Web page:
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Патент USA US2403580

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July 9,1946.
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’
‘H. N. 'CARTWRIGHT ETAL‘
'
2,403,580
WALLS AND CEILINGS OF BUILDINGS
Filed Feb. 5, 1944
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Patented July 9, 1946
2,403,580
UNITED STATES PATENT OFFICE
_
2,403,580
WALLS AND CEILINGS OF BUILDINGS
Harold Norman Cartwright, Solihull, James
Gwyn Davies, Birmingham, and Reginald Harry
Patterson, Solihull, England
'
Application February 5, 1944, Serial No. 521,180
In Great Britain June 24, 1943
7
4 Claims.
(01. 20-4)
‘5
This invention relates to Walls and ceilings of 7
buildings and is directed to the provision of im
proved. means for supporting building boards
from building frameworks.
It has been proposed to support building
boards from flanged rails having upstanding legs
(which are supported from the building frame
work) by board-retaining clips connected to the
rails.
Clips are carried in the grooves between the up
standing legs and are moved out of the grooves
and turned at right angles over the edges of the _
boards when the latter have been placed in posi»
tion against the flanges of the rails.
One object of ‘the present invention is to pro
.videga method of {-iixing‘ building boards to rails
having an upstan'dinglegsbetwwhich there
is a groove in which board-retaining clips" are
housed and having also flanges on which said
2
8. When the building boards have been placed in
position the screws 9 are raised to the position
shown in Fig. 3. -
Turning of the screws 9 causes the clips to
swing through the cut-away portion 7. 8 of the
rails I and stop at the position shown in Figs. 1, 4.
Further turning of the screws 9 will now cause
the clips to descend so that their prongs Iii, H
engage the boards 5, 6 and hold them ?rmly in
position.
We claim:
1. A method of ?xing building boards to rails
having two upstanding legs between which there
is a groove in which board-retaining clips are
housed and having also ?anges on which said
boards rest prior to the engagement of said clips
with said boards, consisting in raising said clips
in said grooves, turning them through an angle so
that they project beyond said grooves, and low
boards rest prior to the engagement of said clips 20 ering them to engage said boards.
with said boards, consisting in raising said clips
2. A method of ?xing building boards to rails
in said grooves, turning them through an angle
having two upstanding legs between which there
so that they project beyond said grooves, and low
is a groove in which board-retaining clips are
ering them to engage said boards.
housed and having also ?anges on which said
Another object is to provide for use in support 25 boards rest prior to the engagement of said clips
ing building boards from ?anged rails having up
with said boards, consisting in raising said clips
standing legs, clips with pointed ends which press
in said grooves, turning them through an angle
into building boards on each side of the upstand
through staggered cut-away portions in said up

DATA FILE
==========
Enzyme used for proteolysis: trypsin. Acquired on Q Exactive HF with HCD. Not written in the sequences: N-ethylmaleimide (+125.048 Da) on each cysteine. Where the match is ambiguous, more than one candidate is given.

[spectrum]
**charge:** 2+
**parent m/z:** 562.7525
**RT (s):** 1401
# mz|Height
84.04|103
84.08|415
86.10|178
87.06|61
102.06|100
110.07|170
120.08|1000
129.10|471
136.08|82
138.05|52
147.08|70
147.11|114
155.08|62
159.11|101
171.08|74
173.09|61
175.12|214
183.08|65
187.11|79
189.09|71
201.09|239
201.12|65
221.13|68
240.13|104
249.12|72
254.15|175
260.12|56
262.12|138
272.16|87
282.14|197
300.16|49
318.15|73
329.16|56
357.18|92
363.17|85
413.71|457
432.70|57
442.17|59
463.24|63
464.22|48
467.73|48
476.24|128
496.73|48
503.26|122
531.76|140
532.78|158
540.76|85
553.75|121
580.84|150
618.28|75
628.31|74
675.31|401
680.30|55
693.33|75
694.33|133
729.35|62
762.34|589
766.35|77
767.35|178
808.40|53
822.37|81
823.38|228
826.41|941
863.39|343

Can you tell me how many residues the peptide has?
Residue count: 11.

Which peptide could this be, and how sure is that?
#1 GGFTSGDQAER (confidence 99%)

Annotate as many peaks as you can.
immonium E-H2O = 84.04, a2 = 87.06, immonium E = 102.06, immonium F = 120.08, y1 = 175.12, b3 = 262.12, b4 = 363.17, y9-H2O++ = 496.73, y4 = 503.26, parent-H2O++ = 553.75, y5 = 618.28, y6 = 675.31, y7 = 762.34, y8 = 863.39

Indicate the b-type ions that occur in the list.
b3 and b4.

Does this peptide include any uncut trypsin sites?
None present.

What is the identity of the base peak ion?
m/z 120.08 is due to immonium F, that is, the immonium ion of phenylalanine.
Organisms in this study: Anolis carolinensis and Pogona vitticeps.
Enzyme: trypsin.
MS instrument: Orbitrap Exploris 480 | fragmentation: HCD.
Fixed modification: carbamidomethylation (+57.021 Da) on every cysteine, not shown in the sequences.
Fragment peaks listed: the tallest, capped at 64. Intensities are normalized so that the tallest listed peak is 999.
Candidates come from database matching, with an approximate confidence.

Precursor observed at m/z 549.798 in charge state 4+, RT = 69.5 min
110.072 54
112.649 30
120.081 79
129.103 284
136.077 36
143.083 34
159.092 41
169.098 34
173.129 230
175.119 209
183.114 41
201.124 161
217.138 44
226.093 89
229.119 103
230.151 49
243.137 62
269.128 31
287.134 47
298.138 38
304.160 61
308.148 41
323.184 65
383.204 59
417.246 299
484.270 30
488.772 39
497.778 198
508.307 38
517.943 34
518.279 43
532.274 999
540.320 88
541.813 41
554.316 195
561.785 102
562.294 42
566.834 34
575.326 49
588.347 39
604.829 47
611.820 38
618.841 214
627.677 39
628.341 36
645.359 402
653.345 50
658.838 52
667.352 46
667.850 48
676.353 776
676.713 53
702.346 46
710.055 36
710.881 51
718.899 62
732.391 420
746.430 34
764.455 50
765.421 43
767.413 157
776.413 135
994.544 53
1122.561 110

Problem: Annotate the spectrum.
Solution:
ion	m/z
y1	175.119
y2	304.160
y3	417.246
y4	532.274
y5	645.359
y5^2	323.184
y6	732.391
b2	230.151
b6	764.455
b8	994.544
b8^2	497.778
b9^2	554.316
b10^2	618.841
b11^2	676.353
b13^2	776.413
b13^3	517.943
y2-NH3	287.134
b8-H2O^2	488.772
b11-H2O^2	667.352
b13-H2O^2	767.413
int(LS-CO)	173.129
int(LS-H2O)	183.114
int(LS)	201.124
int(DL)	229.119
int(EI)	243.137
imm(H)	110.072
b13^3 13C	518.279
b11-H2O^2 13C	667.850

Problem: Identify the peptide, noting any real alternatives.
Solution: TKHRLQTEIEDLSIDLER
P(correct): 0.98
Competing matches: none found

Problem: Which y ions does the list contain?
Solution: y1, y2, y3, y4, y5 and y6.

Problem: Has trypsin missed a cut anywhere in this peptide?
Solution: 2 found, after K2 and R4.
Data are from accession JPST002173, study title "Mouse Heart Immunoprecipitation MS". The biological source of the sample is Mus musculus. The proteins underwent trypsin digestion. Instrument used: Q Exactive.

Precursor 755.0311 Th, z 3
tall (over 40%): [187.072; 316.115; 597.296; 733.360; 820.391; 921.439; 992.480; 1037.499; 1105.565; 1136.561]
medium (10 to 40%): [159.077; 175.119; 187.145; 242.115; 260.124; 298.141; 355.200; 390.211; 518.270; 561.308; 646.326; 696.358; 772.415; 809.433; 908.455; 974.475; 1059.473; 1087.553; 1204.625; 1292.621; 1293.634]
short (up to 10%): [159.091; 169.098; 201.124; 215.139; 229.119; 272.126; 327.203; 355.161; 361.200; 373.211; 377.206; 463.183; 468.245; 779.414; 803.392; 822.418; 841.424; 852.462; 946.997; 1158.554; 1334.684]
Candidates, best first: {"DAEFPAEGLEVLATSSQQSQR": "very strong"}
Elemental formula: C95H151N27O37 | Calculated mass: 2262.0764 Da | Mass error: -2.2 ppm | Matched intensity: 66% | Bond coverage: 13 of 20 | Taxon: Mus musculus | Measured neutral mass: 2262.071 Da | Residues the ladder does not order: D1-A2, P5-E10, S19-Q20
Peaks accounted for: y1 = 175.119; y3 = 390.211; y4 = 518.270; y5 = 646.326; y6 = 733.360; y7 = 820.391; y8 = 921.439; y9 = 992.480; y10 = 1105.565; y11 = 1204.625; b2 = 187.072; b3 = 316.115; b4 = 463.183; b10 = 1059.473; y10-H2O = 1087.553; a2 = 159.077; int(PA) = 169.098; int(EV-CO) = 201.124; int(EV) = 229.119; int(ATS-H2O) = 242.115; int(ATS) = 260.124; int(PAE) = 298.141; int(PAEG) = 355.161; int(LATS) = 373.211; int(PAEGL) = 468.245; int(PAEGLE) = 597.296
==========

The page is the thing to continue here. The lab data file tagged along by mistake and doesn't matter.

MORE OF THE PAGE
ing legs and press them against the flanges of the
standing legs so that they project beyond said
30 grooves, and lowering them to engage said boards.
rails.
The cut-away portions are preferably staggered
3. A rail for ?xing wall and ceiling boards by
so that one edge of each acts as a stop to limit the
means of clips provided with parts adapted to
angular movement of the clip.
press into said boards having in combinatiton two
One advantage of the improved construction is
upstanding legs between which there is a groove
that the operator, who cannot see the clips after
in which board-retaining clips are housed and
the boards are placed in position, can ensure that
having also ?anges on which said boards rest
the clips are adequately ?xed.
prior to the engagement of said clips with said
In the accompanying drawing which illustrates
boards and staggered cut-away portions in said
the invention,
upstanding legs thereof.
Fig. 1 is a perspective view showing a rail and
4. A rail for ?xing wall and ceiling boards b3’
clip in ?xing position; in this View the building
means of clips provided with parts adapted to
boards are not shown,
press into said boards having in combination two
Figs. 2 to 4 show cross-sections through the rail
upstanding
legs between which there is a groove
with successive positions of theclip,
Referring ?rst to Figs. 1 to 4 the rail l is of 45 in which board-retaining clips are housed and
having also ?anges on which said boards rest prior
sheet metal bent up to the form shown leaving a
to
the engagement of said clips with said boards,
groove 2 for a purpose later to be described and
having upstanding legs 3.
staggered cut-away portions in said upstanding
The clips 4 have pointed ends and are normally
housed, prior to ?xing of the boards 5, t, in the
space between these legs as shown in Fig. 2.
The bottom member of the rail has drilled and
legs thereof and means for lifting said clips in
said grooves, for turning them at an angle to said
grooves and lowering them into contact with said
countersunk holes through which freely pass ‘
screws 9 carried by the clips.
The legs 3 have staggered cut-away portions 1, 55
clips.
HAROLD NORMAN CARTWRIGHT.
JAMES GWYN DAVIES.
REGINALD I-lARRY PATTERSON.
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